Despite extensive archaeological and epigraphic research, however, it is not as yet entirely clear as to what kind of sociocultural entity Colchis was. Greek myths suggest a highly centralized kingdom dating back into the late second millennium B.C.; however, Urartian inscriptions indicate a more fragmented political landscape with a number of kings ruling discrete portions of the territory from large fortified settlements (similar to what they encountered in southern Caucasia). Nevertheless, broad similarities in major material culture classes, including metal and ceramic styles, suggest a degree of sociocultural integration in western Caucasia even if the case for political unification remains unsubstantiated (although substantial disparities in mortuary customs—for example, shaft graves such as those at Dvani in contrast to the dolmens found to the north in Abkhazia—suggests that variation within the Colchis archaeological horizon has been understated).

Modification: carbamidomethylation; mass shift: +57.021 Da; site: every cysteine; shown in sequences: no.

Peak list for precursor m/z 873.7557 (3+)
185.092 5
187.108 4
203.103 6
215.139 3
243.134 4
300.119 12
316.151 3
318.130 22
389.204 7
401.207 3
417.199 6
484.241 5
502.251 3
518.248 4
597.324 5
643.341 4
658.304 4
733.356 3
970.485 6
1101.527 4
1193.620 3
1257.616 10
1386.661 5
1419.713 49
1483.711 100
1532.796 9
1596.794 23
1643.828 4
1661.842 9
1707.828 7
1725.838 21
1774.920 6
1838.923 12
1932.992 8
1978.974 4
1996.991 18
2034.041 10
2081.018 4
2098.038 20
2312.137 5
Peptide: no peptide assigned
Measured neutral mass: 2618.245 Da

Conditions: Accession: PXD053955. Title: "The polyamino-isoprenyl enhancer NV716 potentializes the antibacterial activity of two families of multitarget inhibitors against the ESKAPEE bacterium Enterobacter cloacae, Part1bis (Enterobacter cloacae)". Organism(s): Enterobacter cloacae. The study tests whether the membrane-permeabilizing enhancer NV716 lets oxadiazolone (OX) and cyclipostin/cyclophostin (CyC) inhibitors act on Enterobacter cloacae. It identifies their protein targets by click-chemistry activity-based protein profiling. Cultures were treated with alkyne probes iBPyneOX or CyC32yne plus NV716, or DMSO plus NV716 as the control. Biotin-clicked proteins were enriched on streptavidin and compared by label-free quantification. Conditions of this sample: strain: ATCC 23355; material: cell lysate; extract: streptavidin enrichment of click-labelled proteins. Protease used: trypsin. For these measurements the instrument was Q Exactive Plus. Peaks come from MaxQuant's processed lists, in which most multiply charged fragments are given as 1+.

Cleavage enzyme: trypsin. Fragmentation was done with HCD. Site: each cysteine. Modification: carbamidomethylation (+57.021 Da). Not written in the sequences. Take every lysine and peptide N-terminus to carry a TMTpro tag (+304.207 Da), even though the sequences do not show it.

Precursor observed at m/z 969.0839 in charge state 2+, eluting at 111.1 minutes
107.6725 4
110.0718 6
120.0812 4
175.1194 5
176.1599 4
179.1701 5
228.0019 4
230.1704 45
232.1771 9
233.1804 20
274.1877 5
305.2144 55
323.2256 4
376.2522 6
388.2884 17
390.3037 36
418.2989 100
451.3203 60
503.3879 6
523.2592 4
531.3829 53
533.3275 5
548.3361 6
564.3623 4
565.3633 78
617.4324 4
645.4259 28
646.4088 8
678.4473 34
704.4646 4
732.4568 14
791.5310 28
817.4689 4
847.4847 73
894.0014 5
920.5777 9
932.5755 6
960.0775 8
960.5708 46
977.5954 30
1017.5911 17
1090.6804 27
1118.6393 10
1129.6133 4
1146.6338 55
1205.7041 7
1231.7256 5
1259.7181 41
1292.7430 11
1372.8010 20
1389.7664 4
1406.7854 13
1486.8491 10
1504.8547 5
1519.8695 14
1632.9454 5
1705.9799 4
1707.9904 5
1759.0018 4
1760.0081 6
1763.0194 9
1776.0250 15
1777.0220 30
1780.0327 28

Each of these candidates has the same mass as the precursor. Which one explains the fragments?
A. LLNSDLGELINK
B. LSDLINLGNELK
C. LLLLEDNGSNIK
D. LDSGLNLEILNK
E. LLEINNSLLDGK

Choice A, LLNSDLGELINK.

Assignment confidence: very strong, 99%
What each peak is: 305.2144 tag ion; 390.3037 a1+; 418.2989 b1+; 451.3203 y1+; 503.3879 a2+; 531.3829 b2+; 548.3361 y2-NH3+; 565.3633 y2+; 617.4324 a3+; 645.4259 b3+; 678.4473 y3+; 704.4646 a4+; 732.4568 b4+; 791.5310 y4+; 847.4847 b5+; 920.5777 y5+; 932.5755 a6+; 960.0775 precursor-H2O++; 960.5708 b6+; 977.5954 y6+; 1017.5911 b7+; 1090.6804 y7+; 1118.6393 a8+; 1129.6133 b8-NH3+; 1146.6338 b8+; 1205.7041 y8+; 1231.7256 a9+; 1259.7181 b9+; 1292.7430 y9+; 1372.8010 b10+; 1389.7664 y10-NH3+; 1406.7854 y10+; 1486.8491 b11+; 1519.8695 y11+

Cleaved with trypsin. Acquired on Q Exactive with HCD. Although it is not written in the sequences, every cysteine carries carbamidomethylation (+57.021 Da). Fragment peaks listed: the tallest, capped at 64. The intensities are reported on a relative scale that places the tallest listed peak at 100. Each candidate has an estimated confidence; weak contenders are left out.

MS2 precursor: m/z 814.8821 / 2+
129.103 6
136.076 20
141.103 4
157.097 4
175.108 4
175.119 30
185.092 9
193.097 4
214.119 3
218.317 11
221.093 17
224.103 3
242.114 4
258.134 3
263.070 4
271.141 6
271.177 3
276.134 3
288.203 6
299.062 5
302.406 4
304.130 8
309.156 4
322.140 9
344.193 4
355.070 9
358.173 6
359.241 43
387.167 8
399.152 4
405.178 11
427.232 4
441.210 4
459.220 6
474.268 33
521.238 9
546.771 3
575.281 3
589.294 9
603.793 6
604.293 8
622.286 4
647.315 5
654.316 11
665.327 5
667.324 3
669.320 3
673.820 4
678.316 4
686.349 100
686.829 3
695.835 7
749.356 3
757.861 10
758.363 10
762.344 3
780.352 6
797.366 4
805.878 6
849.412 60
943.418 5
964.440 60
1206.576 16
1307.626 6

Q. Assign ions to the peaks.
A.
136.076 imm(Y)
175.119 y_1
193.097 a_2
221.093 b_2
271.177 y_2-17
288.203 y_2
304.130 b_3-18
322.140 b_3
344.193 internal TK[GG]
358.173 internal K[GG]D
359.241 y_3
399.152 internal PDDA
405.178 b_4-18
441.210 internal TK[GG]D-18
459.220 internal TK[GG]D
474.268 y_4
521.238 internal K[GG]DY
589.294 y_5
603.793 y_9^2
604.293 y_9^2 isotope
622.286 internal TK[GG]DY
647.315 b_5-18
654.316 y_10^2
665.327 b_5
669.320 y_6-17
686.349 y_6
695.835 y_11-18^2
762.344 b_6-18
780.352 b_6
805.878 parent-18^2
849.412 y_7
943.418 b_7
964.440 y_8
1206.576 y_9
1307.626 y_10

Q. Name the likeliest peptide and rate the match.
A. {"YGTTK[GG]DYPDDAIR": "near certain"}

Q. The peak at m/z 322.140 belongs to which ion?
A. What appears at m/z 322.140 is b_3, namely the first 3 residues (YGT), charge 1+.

The dating of the arrival of the Greeks is also a matter of some debate. While the earliest appearance of Greek pottery in the region has been dated to the end of the seventh century B.C., it is not until the mid-sixth century that Colchian sites begin to boast a substantial corpus of Greek wares. Greek settlement in the region was limited to the seacoast and river estuaries. Information about this initial era of colonization comes largely from archaeological sources and a few fragments of mythohistorical sources. However, both do seem to indicate that the vanguard of initial Greek intrusion came to Phasis, at the mouth of the Rioni, from Miletus, on the southwestern coast of Asia Minor. Burials around Vani, the most extensively excavated aboriginal Colchian site, suggest a further intensification of inequality and elite privilege in the era of early Greek colonialism, with extensive and rich burial inventories, including gold jewelry, silver and bronze personal ornaments, and local and imported pottery. The site of Vani itself appears to have been dominated by a local aristocracy that sat at the apex of a stratified social hierarchy. The dramatic expansion in the size and number of large storage jars (pithoi) during this period has suggested to some scholars a concomitant increase in the scale of surplus production, increasing demands upon the productive economy from redistributive institutions, or both.